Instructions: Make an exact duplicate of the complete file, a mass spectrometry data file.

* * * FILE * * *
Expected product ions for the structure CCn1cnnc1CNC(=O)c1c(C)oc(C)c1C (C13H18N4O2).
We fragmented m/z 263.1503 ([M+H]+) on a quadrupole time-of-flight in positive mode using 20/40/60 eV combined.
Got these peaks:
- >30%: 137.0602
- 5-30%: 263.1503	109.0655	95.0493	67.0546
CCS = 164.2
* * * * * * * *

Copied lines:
Expected product ions for the structure CCn1cnnc1CNC(=O)c1c(C)oc(C)c1C (C13H18N4O2).
We fragmented m/z 263.1503 ([M+H]+) on a quadrupole time-of-flight in positive mode using 20/40/60 eV combined.
Got these peaks:
- >30%: 137.0602
- 5-30%: 263.1503	109.0655	95.0493	67.0546
CCS = 164.2